- Nick Sciullo, 19, of Latrobe (right) watches with student, Levi Boring, 18 as Eastern Westmoreland Career and Technology Center masonry instructor, Bill Wilson guides Sciullo in placing a tile in the EWCTC's library, Tuesday. Nick has Down syndrome and has spent the last several years preparing for life after high school.
Nick Sciullo, 19, of Latrobe (right) watches with student, Levi Boring, 18 as Eastern Westmoreland Career and Technology Center masonry instructor, Bill Wilson guides Sciullo in placing a tile in the EWCTC's library, Tuesday. Nick has Down syndrome and has spent the last several years preparing for life after high school.
Andrew Russell | Tribune-Review - Nick Sciullo (right) of Latrobe and graduating senior at Greater Latrobe High School proudly smiles as his friend and fellow classmate, Shelby Noel looks on before the commencement ceremony at Latrobe High School, Wednesday.
<div style='float:right;width:100%;' align='right'><em>Andrew Russell  |  Tribune-Review</em></div>Nick Sciullo (right) of Latrobe and graduating senior at Greater Latrobe High School proudly smiles as his friend and fellow classmate, Shelby Noel looks on before the commencement ceremony at Latrobe High School, Wednesday.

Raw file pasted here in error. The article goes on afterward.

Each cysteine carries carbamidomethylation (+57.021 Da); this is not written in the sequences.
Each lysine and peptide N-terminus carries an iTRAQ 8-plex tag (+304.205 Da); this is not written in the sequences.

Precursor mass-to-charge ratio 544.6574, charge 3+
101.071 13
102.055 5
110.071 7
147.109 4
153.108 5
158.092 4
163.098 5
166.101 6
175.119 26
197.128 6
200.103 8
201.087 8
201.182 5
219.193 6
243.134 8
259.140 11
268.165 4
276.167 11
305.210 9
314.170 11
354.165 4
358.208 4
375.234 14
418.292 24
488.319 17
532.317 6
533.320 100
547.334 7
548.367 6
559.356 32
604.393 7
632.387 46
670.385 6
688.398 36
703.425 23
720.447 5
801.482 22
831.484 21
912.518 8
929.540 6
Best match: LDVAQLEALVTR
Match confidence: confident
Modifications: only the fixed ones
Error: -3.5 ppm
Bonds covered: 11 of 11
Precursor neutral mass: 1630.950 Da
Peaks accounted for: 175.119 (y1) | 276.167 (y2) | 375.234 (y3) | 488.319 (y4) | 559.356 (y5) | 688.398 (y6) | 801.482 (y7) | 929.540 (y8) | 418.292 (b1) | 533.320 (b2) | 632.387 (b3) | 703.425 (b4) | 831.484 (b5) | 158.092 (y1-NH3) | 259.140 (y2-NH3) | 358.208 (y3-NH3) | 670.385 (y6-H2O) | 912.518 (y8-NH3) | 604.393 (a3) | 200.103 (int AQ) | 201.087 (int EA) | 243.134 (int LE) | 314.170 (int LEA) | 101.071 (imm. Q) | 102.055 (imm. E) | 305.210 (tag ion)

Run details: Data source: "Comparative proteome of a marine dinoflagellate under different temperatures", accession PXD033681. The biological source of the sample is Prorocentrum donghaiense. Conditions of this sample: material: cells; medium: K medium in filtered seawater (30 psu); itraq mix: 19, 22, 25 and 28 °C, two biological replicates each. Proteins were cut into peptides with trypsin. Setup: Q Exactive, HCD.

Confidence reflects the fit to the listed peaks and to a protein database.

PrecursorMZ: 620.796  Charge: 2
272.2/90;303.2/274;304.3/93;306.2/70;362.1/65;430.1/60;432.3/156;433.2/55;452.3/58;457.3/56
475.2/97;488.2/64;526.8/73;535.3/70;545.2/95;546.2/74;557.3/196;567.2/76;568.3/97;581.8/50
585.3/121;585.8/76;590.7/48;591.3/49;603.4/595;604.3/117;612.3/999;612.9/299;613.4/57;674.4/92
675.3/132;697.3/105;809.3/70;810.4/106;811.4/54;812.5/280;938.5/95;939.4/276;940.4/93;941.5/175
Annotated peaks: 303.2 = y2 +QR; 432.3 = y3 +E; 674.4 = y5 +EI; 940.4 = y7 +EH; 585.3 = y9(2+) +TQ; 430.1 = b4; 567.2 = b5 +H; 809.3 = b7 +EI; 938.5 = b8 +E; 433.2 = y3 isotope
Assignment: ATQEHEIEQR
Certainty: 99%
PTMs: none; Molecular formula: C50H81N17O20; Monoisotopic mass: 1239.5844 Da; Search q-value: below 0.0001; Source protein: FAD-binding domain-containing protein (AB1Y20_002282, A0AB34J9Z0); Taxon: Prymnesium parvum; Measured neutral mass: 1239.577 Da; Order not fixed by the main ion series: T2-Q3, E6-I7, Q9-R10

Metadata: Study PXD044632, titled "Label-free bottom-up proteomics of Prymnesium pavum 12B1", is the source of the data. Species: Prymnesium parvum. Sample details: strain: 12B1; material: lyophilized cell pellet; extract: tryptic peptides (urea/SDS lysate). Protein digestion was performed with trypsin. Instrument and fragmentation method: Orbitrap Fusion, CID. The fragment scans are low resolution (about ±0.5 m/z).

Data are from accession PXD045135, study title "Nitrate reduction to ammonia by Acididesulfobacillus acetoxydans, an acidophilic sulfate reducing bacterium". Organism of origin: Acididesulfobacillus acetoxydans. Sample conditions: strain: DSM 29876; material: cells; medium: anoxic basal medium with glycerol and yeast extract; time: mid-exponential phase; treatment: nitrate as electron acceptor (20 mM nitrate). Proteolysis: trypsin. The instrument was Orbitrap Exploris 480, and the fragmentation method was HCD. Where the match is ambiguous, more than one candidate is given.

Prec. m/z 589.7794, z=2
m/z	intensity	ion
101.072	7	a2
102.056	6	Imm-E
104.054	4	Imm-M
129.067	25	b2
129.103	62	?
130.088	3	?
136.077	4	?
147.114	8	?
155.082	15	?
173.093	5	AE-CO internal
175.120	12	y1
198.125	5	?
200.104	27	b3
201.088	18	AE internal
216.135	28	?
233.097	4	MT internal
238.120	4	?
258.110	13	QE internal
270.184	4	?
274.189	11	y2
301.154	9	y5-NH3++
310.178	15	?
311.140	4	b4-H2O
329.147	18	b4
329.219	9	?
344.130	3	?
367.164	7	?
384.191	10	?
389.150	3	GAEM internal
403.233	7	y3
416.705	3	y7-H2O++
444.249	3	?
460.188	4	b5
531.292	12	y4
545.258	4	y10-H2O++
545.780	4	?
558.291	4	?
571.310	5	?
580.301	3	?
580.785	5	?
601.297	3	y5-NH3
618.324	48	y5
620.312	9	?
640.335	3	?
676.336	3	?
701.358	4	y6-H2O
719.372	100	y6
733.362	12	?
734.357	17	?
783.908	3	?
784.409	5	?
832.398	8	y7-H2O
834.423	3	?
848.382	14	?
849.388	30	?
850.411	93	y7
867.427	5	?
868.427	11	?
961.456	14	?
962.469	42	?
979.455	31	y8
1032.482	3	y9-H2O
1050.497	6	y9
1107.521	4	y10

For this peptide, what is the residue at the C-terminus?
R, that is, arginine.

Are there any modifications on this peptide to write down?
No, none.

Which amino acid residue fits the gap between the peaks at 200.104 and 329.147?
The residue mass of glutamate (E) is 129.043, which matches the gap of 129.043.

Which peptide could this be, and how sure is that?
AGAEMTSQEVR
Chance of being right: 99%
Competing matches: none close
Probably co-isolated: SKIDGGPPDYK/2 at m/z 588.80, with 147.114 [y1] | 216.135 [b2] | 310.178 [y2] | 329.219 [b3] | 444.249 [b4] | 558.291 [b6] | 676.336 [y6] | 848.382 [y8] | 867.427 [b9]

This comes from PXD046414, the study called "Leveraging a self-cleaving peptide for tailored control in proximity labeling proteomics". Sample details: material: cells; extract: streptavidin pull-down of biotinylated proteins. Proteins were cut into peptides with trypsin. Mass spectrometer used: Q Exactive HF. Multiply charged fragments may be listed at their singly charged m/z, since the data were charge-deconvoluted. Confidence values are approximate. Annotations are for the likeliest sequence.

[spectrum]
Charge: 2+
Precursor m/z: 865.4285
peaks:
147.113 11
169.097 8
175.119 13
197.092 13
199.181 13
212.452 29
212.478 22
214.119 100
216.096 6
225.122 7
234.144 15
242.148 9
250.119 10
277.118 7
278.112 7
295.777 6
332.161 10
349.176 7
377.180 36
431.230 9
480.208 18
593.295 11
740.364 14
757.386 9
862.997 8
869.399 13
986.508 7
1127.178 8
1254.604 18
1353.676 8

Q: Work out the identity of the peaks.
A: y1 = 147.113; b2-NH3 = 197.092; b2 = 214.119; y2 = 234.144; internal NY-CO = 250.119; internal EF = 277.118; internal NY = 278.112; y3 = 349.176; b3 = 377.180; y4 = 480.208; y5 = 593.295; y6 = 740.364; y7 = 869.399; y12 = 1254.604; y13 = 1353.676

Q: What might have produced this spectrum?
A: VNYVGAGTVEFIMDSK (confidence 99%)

Andrew Russell | Tribune Review - Bryan Gardner, 21, graduate of Hampton Township fixes his tie at his home before for prom. Gardner is autistic and is facing limited prospects in the job market after graduation. While he favors detail-oriented work like data entry, his parents say local agencies are pushing him into the four Fs – food, flowers, folding and filth.
<div style='float:right;width:100%;' align='right'><em>Andrew Russell | Tribune Review</em></div>Bryan Gardner, 21, graduate of Hampton Township fixes his tie at his home before for prom. Gardner is autistic and is facing limited prospects in the job market after graduation. While he favors detail-oriented work like data entry, his parents say local agencies are pushing him into the four Fs – food, flowers, folding and filth.